International Journal of Wildland Fire International Journal of Wildland Fire Society
Journal of the International Association of Wildland Fire

International Journal of Wildland Fire

International Journal of Wildland Fire

International Journal of Wildland Fire publishes articles on basic and applied aspects of wildland fire science including, but not confined to, ecological impact, modelling fire and its effects, and management of fire. Read more about the journalMore

Editors-in-Chief: Susan G. Conard and Stefan Doerr

Current Issue

International Journal of Wildland Fire

Volume 26 Number 4 2017

WF16102Different historical fire–climate patterns in California

Jon E. Keeley and Alexandra D. Syphard
pp. 253-268

Historical fire–climate relationships suggest three fire regimes: flammability-limited, fuel-limited and ignition-limited ecosystems. In the first, annual burning is limited by seasonal climates; in the second, by climate factors that affect herbaceous fuel production; and in the third, the patterns are more strongly controlled with human ignitions than with annual variations in climate.

WF16165Climatic influences on interannual variability in regional burn severity across western US forests

John T. Abatzoglou, Crystal A. Kolden, A. Park Williams, James A. Lutz and Alistair M. S. Smith
pp. 269-275

Interannual variability in burn severity across forested regions of the western United States is found to be weakly to moderately correlated with fuel aridity, moisture stress and burned area extent. These results suggest that increased fuel aridity resulting from anthropogenic climate change will increase burn severity in western US forests.

WF16056Understanding forest fire patterns and risk in Nepal using remote sensing, geographic information system and historical fire data

Mir A. Matin, Vishwas Sudhir Chitale, Manchiraju S. R. Murthy, Kabir Uddin, Birendra Bajracharya and Sudip Pradhan
pp. 276-286

Historical wildfire occurrences were mapped using remotely sensed data to analyse the spatial and temporal patterns of forest fires in Nepal since 2000. These data were supplemented with a modelling procedure to compute and map fire risk within Nepal’s 75 districts. The risk maps will potentially aid firefighting authorities to allocate limited resources to areas where the potential fire risk is highest.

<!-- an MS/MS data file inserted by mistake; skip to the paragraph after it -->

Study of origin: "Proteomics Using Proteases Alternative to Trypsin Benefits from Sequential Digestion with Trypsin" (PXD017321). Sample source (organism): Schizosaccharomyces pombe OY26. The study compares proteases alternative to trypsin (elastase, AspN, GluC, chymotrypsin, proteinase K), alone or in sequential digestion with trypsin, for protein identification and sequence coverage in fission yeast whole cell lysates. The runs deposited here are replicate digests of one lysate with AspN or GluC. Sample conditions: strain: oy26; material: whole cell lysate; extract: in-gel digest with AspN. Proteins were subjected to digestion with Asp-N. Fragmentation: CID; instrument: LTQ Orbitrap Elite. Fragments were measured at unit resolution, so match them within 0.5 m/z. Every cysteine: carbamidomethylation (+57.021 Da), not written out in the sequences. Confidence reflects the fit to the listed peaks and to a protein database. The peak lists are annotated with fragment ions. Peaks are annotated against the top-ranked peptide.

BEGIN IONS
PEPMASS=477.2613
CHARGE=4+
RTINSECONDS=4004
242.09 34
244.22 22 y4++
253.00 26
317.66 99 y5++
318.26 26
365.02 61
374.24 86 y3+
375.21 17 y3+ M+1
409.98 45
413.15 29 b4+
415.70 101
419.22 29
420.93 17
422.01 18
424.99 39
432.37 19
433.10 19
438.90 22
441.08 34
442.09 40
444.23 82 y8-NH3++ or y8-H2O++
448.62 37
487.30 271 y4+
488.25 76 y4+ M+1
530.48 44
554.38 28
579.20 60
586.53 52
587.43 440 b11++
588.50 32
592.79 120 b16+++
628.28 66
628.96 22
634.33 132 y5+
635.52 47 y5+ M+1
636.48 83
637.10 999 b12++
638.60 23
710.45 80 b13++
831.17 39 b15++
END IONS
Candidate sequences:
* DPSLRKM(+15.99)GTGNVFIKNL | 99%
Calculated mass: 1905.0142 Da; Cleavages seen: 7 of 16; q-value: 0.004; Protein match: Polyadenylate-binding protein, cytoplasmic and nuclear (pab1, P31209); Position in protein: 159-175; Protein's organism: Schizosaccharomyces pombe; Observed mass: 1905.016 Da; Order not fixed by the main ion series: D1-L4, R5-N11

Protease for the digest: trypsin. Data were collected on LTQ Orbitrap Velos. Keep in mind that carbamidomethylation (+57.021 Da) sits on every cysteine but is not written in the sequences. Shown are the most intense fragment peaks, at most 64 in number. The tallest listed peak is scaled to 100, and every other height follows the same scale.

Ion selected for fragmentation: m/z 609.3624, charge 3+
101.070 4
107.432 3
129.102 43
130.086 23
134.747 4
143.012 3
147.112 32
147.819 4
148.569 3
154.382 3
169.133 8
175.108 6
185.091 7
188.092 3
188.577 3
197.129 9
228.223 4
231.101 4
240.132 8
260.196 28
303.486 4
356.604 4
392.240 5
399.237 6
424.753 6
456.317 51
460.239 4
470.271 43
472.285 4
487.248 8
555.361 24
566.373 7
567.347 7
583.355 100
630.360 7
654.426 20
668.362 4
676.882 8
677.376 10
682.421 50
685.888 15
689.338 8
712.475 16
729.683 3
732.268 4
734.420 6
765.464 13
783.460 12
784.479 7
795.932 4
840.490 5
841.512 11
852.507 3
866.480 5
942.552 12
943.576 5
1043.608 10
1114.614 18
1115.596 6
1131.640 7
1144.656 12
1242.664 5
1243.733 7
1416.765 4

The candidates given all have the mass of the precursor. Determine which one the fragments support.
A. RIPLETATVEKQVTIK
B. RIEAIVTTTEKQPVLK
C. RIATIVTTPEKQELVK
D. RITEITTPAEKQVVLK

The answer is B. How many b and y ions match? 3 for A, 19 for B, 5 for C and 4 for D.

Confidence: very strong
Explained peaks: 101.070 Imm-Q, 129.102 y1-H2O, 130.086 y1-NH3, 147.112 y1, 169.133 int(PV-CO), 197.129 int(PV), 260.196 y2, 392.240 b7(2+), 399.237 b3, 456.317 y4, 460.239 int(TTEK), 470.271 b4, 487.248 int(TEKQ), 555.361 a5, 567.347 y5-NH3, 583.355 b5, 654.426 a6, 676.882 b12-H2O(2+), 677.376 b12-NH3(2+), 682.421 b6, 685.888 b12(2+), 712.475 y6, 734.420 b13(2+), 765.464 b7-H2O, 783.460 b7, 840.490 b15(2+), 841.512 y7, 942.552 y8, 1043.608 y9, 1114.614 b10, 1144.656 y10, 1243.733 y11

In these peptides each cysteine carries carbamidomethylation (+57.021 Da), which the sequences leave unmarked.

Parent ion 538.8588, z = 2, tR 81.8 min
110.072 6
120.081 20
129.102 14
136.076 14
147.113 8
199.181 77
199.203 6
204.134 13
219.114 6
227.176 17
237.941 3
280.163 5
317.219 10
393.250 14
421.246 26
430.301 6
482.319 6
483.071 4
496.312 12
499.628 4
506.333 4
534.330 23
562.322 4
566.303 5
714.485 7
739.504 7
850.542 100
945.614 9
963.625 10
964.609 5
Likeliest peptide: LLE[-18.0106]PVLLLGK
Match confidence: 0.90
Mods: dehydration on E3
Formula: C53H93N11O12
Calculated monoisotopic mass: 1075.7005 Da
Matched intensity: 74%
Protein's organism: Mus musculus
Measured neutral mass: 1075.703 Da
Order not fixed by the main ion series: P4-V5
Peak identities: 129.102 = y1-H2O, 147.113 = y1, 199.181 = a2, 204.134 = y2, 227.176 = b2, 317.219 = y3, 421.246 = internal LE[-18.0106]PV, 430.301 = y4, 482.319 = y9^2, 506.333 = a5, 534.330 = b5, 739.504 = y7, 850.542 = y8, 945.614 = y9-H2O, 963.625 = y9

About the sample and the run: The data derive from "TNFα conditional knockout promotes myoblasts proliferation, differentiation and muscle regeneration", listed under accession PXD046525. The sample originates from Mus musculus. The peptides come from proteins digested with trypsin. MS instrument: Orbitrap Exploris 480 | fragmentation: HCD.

WF16152Spatial scales influence long-term response of herbivores to prescribed burning in a savanna ecosystem

Duncan M. Kimuyu, Ryan L. Sensenig, Robert M. Chira, John M. Githaiga and Truman P. Young
pp. 287-295

In savanna ecosystems, recently burned areas attract large number of herbivores, but we know little about how long such attractiveness may persist. By monitoring herbivores’ visitation of burns over a period of 6 years, we found that long-term preference for the burns varied predictably depending on the herbivore species and the spatial scale (extent and grain) of the burn. These results highlight the importance of considering spatial scales in implementing fire prescriptions.

WF16128Emissions of forest floor and mineral soil carbon, nitrogen and mercury pools and relationships with fire severity for the Pagami Creek Fire in the Boreal Forest of northern Minnesota

Randall K. Kolka, Brian R. Sturtevant, Jessica R. Miesel, Aditya Singh, Peter T. Wolter, Shawn Fraver, Thomas M. DeSutter and Phil A. Townsend
pp. 296-305

Forest fires are a major source of C, N (important greenhouse gases) and Hg (important pollutant) to the atmosphere. Using a new remote sensing scaling approach, we found that >90% of those elements in the forest floor were emitted to the atmosphere during a wildfire in northern Minnesota.

WF16177Charcoal reflectance suggests heating duration and fuel moisture affected burn severity in four Alaskan tundra wildfires

Victoria A. Hudspith, Claire M. Belcher, Jennifer Barnes, Carolyn B. Dash, Ryan Kelly and Feng Sheng Hu
pp. 306-316

For the first time, we have coupled the use of field observations of burn severity with charcoal reflectance for four tussock–shrub Alaskan tundra wildfires. Reflectance results suggest that heating durations were broadly similar across the burns and microsite variations in burn severity were due to local variations in fuel moisture.

WF16142The contribution of turbulent plume dynamics to long-range spotting

William Thurston, Jeffrey D. Kepert, Kevin J. Tory and Robert J. B. Fawcett
pp. 317-330

We predict firebrand transport and landing position using a transport model that explicitly includes plume turbulence. The in-plume turbulence largely determines the spread in landing position, and also approximately doubles the maximum spotting distance compared with that in a plume without turbulence. These results provide a pathway to better parametrisation of firebrand transport.